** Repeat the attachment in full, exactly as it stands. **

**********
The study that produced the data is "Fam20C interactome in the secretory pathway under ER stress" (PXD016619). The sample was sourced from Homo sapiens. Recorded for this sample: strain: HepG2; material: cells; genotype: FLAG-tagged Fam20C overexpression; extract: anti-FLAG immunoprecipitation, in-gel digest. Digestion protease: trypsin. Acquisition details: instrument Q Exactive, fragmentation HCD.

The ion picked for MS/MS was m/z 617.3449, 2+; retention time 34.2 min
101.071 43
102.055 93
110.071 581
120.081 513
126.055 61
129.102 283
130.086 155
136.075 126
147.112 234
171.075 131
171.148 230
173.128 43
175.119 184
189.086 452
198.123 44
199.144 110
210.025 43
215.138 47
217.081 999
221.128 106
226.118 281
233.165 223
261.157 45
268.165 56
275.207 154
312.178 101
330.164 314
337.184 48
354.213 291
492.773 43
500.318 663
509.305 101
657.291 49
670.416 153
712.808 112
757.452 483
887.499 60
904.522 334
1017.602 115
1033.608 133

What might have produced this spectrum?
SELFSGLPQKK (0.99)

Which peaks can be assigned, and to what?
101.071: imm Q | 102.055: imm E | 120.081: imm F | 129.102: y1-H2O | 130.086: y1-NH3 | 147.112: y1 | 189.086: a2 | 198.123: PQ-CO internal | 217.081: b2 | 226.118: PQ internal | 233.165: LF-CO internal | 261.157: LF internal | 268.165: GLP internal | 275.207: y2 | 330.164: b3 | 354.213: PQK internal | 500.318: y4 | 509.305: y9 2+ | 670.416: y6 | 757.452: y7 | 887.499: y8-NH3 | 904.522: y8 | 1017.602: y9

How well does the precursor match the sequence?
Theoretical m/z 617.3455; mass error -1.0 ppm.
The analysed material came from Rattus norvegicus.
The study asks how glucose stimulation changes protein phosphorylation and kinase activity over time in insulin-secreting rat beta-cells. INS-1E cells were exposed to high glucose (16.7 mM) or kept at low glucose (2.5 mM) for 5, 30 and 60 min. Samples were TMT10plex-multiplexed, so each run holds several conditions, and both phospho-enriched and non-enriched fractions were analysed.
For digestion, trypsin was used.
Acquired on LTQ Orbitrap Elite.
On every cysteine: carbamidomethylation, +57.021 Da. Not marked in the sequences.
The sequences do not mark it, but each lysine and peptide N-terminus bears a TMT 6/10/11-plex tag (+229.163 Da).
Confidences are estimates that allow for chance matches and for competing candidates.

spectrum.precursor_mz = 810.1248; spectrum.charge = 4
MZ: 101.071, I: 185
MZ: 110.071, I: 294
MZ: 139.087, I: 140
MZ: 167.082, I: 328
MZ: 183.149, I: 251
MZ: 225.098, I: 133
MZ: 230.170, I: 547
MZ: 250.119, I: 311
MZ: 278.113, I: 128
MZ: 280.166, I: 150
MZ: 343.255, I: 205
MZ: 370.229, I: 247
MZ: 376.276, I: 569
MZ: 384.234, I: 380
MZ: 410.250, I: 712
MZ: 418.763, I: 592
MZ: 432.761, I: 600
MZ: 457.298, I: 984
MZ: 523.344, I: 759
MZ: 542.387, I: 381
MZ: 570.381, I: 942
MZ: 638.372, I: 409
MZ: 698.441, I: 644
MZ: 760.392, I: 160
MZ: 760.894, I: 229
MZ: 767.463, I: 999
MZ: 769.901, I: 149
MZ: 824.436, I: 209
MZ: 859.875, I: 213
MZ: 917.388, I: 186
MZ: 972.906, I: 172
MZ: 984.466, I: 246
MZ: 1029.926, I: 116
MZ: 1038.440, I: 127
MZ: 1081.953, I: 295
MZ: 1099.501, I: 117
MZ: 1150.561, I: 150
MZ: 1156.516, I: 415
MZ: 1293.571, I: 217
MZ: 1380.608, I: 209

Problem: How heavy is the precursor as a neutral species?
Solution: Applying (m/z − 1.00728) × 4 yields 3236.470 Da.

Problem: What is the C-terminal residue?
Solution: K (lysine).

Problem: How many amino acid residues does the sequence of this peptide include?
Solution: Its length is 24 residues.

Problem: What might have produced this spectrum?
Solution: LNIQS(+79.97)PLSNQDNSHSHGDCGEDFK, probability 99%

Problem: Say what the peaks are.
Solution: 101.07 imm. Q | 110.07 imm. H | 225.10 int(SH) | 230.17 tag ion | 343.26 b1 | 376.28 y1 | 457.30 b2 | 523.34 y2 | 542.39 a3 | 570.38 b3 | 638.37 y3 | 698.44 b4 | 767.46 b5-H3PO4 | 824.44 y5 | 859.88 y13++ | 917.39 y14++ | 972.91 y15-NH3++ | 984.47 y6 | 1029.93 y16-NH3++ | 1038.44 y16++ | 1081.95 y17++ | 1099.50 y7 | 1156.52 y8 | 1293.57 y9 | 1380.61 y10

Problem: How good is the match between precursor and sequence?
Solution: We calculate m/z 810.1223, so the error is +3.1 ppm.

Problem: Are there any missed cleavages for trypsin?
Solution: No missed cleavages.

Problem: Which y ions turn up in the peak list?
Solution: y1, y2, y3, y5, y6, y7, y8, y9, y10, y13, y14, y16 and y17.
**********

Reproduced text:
The study that produced the data is "Fam20C interactome in the secretory pathway under ER stress" (PXD016619). The sample was sourced from Homo sapiens. Recorded for this sample: strain: HepG2; material: cells; genotype: FLAG-tagged Fam20C overexpression; extract: anti-FLAG immunoprecipitation, in-gel digest. Digestion protease: trypsin. Acquisition details: instrument Q Exactive, fragmentation HCD.

The ion picked for MS/MS was m/z 617.3449, 2+; retention time 34.2 min
101.071 43
102.055 93
110.071 581
120.081 513
126.055 61
129.102 283
130.086 155
136.075 126
147.112 234
171.075 131
171.148 230
173.128 43
175.119 184
189.086 452
198.123 44
199.144 110
210.025 43
215.138 47
217.081 999
221.128 106
226.118 281
233.165 223
261.157 45
268.165 56
275.207 154
312.178 101
330.164 314
337.184 48
354.213 291
492.773 43
500.318 663
509.305 101
657.291 49
670.416 153
712.808 112
757.452 483
887.499 60
904.522 334
1017.602 115
1033.608 133

What might have produced this spectrum?
SELFSGLPQKK (0.99)

Which peaks can be assigned, and to what?
101.071: imm Q | 102.055: imm E | 120.081: imm F | 129.102: y1-H2O | 130.086: y1-NH3 | 147.112: y1 | 189.086: a2 | 198.123: PQ-CO internal | 217.081: b2 | 226.118: PQ internal | 233.165: LF-CO internal | 261.157: LF internal | 268.165: GLP internal | 275.207: y2 | 330.164: b3 | 354.213: PQK internal | 500.318: y4 | 509.305: y9 2+ | 670.416: y6 | 757.452: y7 | 887.499: y8-NH3 | 904.522: y8 | 1017.602: y9

How well does the precursor match the sequence?
Theoretical m/z 617.3455; mass error -1.0 ppm.
The analysed material came from Rattus norvegicus.
The study asks how glucose stimulation changes protein phosphorylation and kinase activity over time in insulin-secreting rat beta-cells. INS-1E cells were exposed to high glucose (16.7 mM) or kept at low glucose (2.5 mM) for 5, 30 and 60 min. Samples were TMT10plex-multiplexed, so each run holds several conditions, and both phospho-enriched and non-enriched fractions were analysed.
For digestion, trypsin was used.
Acquired on LTQ Orbitrap Elite.
On every cysteine: carbamidomethylation, +57.021 Da. Not marked in the sequences.
The sequences do not mark it, but each lysine and peptide N-terminus bears a TMT 6/10/11-plex tag (+229.163 Da).
Confidences are estimates that allow for chance matches and for competing candidates.

spectrum.precursor_mz = 810.1248; spectrum.charge = 4
MZ: 101.071, I: 185
MZ: 110.071, I: 294
MZ: 139.087, I: 140
MZ: 167.082, I: 328
MZ: 183.149, I: 251
MZ: 225.098, I: 133
MZ: 230.170, I: 547
MZ: 250.119, I: 311
MZ: 278.113, I: 128
MZ: 280.166, I: 150
MZ: 343.255, I: 205
MZ: 370.229, I: 247
MZ: 376.276, I: 569
MZ: 384.234, I: 380
MZ: 410.250, I: 712
MZ: 418.763, I: 592
MZ: 432.761, I: 600
MZ: 457.298, I: 984
MZ: 523.344, I: 759
MZ: 542.387, I: 381
MZ: 570.381, I: 942
MZ: 638.372, I: 409
MZ: 698.441, I: 644
MZ: 760.392, I: 160
MZ: 760.894, I: 229
MZ: 767.463, I: 999
MZ: 769.901, I: 149
MZ: 824.436, I: 209
MZ: 859.875, I: 213
MZ: 917.388, I: 186
MZ: 972.906, I: 172
MZ: 984.466, I: 246
MZ: 1029.926, I: 116
MZ: 1038.440, I: 127
MZ: 1081.953, I: 295
MZ: 1099.501, I: 117
MZ: 1150.561, I: 150
MZ: 1156.516, I: 415
MZ: 1293.571, I: 217
MZ: 1380.608, I: 209

Problem: How heavy is the precursor as a neutral species?
Solution: Applying (m/z − 1.00728) × 4 yields 3236.470 Da.

Problem: What is the C-terminal residue?
Solution: K (lysine).

Problem: How many amino acid residues does the sequence of this peptide include?
Solution: Its length is 24 residues.

Problem: What might have produced this spectrum?
Solution: LNIQS(+79.97)PLSNQDNSHSHGDCGEDFK, probability 99%

Problem: Say what the peaks are.
Solution: 101.07 imm. Q | 110.07 imm. H | 225.10 int(SH) | 230.17 tag ion | 343.26 b1 | 376.28 y1 | 457.30 b2 | 523.34 y2 | 542.39 a3 | 570.38 b3 | 638.37 y3 | 698.44 b4 | 767.46 b5-H3PO4 | 824.44 y5 | 859.88 y13++ | 917.39 y14++ | 972.91 y15-NH3++ | 984.47 y6 | 1029.93 y16-NH3++ | 1038.44 y16++ | 1081.95 y17++ | 1099.50 y7 | 1156.52 y8 | 1293.57 y9 | 1380.61 y10

Problem: How good is the match between precursor and sequence?
Solution: We calculate m/z 810.1223, so the error is +3.1 ppm.

Problem: Are there any missed cleavages for trypsin?
Solution: No missed cleavages.

Problem: Which y ions turn up in the peak list?
Solution: y1, y2, y3, y5, y6, y7, y8, y9, y10, y13, y14, y16 and y17.